Aragona et al, (2017) studied that fish in the control group survived. It's possible that saline qualities helped mice withstand oxidative stress, both external and endogenous, by acting as a defensive mechanism in the gut. Lauriano et al., (2016)

Wangetal et al., (2017) studied that the microbiota of vertebrates' gastrointestinal tracts. This microbiome is essential for development, immunity, nutrition, and disease resistance. In recent decades, study on mammalian G microbiota has intensified. Fish microbiome is a poorly understood topic. This fish microbiota study provides information on the sources, composition, and variables that influence GI bacteria in fish. By understanding more about the bacteria that live in the fish's stomachs, we can improve their health.

Roohi et al. (2017) reported that the goal of the Response To stress in Fish Evaluation is to see how feed supplements affect fish health in stressful situations.Various studies have employed a salinity stress challenge to measure fry quality Salze et al., (2008). Methionine supplementation had no influence on the survival of common carp stressed by thirteen ppt salinity.

Haygood and Jha (2018) reported that the activity of intestinal bacteria, as well as the GIT's ability to digest and absorb nutrients, can be affected by optimising nutritional requirements for aquatic animals. The amount of amino acids, fatty acids, vitamins, and minerals in aquaculture feed affects the activity of these microorganisms. The activity of these bacteria regulates metabolism within gut cells, which improves local physiology and immunity in the intestine and modulates the immune response of the entire organism,  Egerton et al., (2018).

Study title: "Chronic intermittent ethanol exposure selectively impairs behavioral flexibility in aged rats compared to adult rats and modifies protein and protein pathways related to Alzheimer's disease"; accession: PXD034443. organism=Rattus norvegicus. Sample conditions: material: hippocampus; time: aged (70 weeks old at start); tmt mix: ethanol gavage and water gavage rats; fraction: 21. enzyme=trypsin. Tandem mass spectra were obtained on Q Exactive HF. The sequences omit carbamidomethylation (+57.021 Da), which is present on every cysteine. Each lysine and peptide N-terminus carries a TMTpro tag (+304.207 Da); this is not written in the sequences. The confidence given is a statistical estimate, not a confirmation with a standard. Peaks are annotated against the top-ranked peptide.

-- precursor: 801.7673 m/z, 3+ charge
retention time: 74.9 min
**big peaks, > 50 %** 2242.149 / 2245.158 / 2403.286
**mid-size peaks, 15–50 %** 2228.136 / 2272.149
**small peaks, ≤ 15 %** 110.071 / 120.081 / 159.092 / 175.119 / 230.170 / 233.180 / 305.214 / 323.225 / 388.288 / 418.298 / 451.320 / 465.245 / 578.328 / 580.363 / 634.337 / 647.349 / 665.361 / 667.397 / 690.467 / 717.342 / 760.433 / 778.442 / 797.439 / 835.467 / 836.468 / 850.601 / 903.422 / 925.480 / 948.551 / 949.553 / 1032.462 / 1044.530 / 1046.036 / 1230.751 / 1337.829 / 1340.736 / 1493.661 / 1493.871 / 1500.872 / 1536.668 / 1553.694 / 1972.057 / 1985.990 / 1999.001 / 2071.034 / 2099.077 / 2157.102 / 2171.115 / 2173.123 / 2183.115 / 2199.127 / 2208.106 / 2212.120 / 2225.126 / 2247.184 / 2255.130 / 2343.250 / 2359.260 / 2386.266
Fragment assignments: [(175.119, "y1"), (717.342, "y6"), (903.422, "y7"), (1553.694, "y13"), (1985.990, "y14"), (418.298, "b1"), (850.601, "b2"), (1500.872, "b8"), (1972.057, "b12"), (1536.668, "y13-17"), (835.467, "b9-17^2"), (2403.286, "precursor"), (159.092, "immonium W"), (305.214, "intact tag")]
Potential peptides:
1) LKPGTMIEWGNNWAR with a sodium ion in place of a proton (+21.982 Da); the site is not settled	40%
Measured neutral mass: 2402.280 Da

Asaduzzaman et al., (2018) studied that the transfer of digested nutrients via intestinal epithelial cells and the action of helpful bacteria in the intestine both require fatty acids produced by bacterial fermentation. Slow digestion, colon inflammation, and bacterial overgrowth are all signs of an imbalance in the activities of good and bad microorganisms in the stomach.

He et al., (2019) methionine (Met) is the principal limiting amino acid for aquatic animals as an essential amino acid (EAA), yet Met was lacking in plant-based meals. Excessive or insufficient Met levels in the diet have been shown in previous research to impair feed intake and growth performance in aquatic animals Fang et al., (2020). Low amounts of dietary Met can limit white muscle fibre hypertrophy, while high levels of Met can stimulate white myofiber hyperplasia and muscular growth, Alami-Durante et al. (2018)

Dawood et al., (2019) reported that the fish's ability to survive sickness and environmental stressors is associated to its intestinal biodiversity. The diet of the fish can affect the microbiotic content and variety of the fish. Beneficial microorganisms can break down food into amino acids, fatty acids, phenols, digestible carbohydrates, minerals, and vitamins, which epithelial cells can easily absorb.